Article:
A waterPROOF rain jacket will make all the difference if the mist from low-hanging clouds starts to stick to your clothing. Bonus points if the jacket has pit zips for ventilation. Rain jackets also work as a wind layer when you hike in the alpine, or above the tree line.
Related: An Extensive Guide on What to Pack for a Day Hike
I’ve found that Gore Tex shoes (and outerwear) come in handy when hiking in the PNW. With many stream and river crossing and rain, you never know when youre feet will want a little extra protection to stay dry.
At the trailhead: Washington permits
Depending on what land management you’ll looking to hike, make sure to have a parking permit for your car before you go or when you get to the trail head (pay for a day pass). Use a Northwest Forest Pass or Interagency Annual Pass (aka a National Park Pass) to park within National Forests and Parks. However, if you’re hiking in a State Park, you’ll need a Discover Pass at the trailhead.
Navigation: Don’t forget a map and compass
Even though I rely on my phone for navigation, I tend to print a paper map for my longer trips to ensure if my phone dies, or falls in a river, then I have a backup with a compass. However, having a map and compass won’t be useful unless you know how to use them. REI has map and compass classes you can sign up for. I highly recommend an in-person, hands-on class. If not, here are some decent articles on using a compass or reading a topo map.
On the trail: Leave-no-trace
This one really applies everywhere, but it is important to call out for anyone new to hiking.
Pack-it in and pack-it out. What does that mean? Don’t leave your trash in the outdoors. You wouldn’t want me to come to your house, hang out, and leave my litter in your yard would you? Toilets can sometimes be found at trailheads and isn’t a place for your trash either! If you have to “go” on the trail, make sure you bring a (or two) zip-lock bag with toilet paper and carry the used paper out with you. You don’t want to touch your own pee. Do you think others want to as well?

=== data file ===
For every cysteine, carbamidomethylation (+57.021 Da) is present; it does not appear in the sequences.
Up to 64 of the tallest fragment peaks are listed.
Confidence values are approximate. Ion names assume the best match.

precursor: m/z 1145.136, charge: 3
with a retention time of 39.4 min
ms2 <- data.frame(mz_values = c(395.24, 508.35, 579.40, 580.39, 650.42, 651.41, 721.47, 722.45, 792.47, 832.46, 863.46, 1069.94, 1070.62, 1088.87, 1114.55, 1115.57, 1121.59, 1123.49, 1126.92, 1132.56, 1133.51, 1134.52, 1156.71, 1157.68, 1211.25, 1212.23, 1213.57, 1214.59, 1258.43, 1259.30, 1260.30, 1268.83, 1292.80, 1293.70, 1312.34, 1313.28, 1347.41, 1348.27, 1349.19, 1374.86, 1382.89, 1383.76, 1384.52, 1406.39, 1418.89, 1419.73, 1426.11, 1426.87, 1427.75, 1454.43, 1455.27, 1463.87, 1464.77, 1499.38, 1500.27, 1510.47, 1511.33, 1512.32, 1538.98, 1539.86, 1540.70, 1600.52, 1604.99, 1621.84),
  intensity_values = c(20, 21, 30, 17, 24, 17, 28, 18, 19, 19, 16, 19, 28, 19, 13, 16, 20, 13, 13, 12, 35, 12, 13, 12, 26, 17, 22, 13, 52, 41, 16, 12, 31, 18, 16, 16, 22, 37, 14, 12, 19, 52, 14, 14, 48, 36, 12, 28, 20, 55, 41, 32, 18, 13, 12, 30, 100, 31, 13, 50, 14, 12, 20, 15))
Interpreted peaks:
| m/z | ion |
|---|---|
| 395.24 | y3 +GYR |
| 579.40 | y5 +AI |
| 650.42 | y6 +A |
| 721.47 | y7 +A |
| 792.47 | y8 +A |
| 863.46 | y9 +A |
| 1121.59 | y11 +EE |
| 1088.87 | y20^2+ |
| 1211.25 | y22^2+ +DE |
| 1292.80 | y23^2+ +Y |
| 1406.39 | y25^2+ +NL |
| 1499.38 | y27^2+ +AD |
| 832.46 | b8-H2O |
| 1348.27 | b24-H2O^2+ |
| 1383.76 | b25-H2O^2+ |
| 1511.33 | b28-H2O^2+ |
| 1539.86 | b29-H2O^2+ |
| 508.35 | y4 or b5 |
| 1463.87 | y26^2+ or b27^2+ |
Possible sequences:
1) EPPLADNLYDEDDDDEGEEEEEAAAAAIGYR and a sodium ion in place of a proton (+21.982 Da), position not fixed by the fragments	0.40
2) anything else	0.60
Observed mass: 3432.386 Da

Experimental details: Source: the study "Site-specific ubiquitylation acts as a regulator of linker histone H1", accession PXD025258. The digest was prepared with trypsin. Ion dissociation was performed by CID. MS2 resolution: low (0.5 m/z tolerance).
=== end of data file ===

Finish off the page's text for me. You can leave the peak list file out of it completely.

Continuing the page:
Make sure you stay on the trail and learn and follow leave-no-trace principles to keep nature pristine for future generations.
Join a community of outdoor enthusiasts
Meet or join social outings and learn from others. Sometimes, gasp, you don’t have service when hiking on the trail, so you can meet people the old fashioned way: by starting a conversation.
Below are a few ways to tap into the local knowledge base and make friends along the way.
Clubs, meetups, and events
Join a local club or MeetUp. You’re new to hiking chances are you aren’t alone. The best way to learn is to do. Some of my best friends were met from outdoor forums or group activities. Join a Facebook Group that offers various get togethers (hiking and informational ones) throughout the year.
The Mountaineers is a good resource, where you can pay for classes or join. They host talks, fundraisers, and film screenings (local retailers do as well, like REI, Feathered Friends, and Ascent Outdoors) about hikes or expeditions.
Speaking of social media, if you find the right people to follow or groups to join, you can gain inspiration from their outdoor adventures, especially if they share the location. Below are some communities to start with.
- PNW Outdoor Women Group (women only)
- Washington Hikers and Climbers
- Northwest Hikers – online forum